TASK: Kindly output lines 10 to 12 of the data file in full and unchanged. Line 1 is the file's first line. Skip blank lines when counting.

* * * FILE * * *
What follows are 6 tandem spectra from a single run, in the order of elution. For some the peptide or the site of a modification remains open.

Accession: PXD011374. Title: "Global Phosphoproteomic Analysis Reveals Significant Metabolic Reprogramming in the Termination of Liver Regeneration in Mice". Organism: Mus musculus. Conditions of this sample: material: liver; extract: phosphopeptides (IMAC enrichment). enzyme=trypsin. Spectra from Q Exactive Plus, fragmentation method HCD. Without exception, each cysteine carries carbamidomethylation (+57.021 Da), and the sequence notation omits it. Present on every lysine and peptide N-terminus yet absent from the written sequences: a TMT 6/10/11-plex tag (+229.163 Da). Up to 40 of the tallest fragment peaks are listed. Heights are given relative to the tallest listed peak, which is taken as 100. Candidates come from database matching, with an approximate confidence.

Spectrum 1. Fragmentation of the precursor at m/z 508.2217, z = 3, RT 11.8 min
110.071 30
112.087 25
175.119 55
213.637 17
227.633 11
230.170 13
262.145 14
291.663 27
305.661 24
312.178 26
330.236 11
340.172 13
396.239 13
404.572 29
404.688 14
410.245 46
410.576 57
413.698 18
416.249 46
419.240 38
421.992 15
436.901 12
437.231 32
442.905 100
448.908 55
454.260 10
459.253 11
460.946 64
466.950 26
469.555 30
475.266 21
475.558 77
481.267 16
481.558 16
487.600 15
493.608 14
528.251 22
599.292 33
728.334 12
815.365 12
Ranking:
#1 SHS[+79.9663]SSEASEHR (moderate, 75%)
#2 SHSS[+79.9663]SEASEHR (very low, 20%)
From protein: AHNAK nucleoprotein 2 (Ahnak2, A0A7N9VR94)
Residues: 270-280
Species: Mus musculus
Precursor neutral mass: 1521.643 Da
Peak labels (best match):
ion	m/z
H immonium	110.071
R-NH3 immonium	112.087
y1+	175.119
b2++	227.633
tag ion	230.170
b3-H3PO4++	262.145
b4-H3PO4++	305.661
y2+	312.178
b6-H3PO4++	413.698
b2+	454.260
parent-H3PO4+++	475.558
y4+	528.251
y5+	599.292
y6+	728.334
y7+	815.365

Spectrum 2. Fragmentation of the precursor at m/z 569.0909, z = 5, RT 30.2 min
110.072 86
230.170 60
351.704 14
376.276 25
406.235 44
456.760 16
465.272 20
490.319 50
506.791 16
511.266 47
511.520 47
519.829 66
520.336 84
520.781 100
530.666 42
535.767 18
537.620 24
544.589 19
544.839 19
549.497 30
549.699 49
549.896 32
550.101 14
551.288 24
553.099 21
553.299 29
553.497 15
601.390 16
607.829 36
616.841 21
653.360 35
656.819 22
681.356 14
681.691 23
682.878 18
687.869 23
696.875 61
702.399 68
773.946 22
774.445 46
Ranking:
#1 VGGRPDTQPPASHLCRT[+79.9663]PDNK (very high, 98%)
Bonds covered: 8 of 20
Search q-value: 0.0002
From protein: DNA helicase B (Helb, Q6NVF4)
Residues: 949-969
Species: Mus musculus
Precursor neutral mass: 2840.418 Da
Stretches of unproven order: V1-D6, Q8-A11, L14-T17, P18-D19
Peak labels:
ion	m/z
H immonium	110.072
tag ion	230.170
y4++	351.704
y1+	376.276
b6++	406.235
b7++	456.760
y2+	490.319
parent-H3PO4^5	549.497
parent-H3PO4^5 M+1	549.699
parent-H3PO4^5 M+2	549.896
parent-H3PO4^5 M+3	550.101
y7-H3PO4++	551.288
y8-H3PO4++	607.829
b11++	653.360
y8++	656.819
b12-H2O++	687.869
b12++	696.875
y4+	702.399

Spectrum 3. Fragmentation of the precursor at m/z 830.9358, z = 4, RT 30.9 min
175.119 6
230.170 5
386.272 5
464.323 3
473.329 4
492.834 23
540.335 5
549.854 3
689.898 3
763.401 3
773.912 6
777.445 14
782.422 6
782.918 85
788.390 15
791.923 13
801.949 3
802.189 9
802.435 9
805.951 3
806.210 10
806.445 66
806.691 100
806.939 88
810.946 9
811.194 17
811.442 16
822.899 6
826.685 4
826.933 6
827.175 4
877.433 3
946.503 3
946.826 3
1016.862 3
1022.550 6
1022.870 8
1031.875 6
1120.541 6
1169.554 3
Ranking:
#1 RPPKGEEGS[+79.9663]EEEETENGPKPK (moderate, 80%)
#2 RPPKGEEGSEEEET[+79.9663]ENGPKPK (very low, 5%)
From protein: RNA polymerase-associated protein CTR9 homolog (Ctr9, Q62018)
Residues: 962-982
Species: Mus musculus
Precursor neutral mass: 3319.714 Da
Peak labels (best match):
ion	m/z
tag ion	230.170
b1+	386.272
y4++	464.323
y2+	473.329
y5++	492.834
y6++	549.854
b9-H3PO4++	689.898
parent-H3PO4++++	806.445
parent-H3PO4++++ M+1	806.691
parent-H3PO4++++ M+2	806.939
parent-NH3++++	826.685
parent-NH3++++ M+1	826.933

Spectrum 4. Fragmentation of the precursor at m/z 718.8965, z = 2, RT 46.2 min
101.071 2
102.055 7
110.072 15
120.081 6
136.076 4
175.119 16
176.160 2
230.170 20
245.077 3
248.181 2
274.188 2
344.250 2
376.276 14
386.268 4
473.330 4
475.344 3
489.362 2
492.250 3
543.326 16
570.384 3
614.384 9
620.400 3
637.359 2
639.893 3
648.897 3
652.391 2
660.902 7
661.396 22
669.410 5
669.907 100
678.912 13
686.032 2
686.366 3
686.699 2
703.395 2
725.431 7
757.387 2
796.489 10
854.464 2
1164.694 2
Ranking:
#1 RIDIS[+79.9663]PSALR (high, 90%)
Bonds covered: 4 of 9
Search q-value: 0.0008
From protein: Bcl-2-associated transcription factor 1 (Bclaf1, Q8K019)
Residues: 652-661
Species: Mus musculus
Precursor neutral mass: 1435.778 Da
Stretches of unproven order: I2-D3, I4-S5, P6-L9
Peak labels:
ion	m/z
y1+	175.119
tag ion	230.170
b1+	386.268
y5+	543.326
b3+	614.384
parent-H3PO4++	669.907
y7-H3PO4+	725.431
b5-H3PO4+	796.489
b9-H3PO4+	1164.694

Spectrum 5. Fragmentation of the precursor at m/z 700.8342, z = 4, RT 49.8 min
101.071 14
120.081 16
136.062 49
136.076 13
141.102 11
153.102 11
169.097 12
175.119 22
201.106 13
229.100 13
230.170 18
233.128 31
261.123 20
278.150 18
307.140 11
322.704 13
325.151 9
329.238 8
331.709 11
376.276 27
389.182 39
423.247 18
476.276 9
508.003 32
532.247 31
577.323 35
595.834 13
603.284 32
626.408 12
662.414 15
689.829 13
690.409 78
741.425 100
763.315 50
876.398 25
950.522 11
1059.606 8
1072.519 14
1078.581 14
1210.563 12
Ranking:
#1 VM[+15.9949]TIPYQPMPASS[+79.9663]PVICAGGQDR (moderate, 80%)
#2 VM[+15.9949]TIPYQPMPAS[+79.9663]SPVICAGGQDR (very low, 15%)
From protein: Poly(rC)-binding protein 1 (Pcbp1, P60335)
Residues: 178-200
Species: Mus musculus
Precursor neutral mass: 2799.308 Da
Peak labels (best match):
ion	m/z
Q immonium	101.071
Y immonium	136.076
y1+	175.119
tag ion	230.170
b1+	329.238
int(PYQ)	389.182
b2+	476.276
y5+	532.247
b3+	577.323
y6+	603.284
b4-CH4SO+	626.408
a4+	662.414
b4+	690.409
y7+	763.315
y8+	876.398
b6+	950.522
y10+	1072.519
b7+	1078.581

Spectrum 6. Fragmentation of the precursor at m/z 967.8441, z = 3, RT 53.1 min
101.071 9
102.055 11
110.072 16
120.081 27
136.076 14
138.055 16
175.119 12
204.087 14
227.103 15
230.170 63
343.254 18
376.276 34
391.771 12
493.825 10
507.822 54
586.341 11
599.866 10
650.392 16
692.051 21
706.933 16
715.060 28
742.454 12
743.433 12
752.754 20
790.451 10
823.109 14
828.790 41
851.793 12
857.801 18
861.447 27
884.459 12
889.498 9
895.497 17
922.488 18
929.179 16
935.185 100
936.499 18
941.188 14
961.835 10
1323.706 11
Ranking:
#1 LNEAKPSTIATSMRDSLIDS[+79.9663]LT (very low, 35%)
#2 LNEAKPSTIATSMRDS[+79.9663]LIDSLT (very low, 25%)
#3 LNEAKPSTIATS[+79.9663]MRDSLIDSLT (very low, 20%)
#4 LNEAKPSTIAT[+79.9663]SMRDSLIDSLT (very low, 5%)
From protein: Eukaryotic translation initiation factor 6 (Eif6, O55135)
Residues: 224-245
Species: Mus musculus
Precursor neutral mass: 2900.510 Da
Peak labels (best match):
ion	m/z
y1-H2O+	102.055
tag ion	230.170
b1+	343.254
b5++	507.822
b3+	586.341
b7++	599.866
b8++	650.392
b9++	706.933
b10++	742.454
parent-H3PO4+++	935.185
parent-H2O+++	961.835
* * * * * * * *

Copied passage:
262.145 14
291.663 27
305.661 24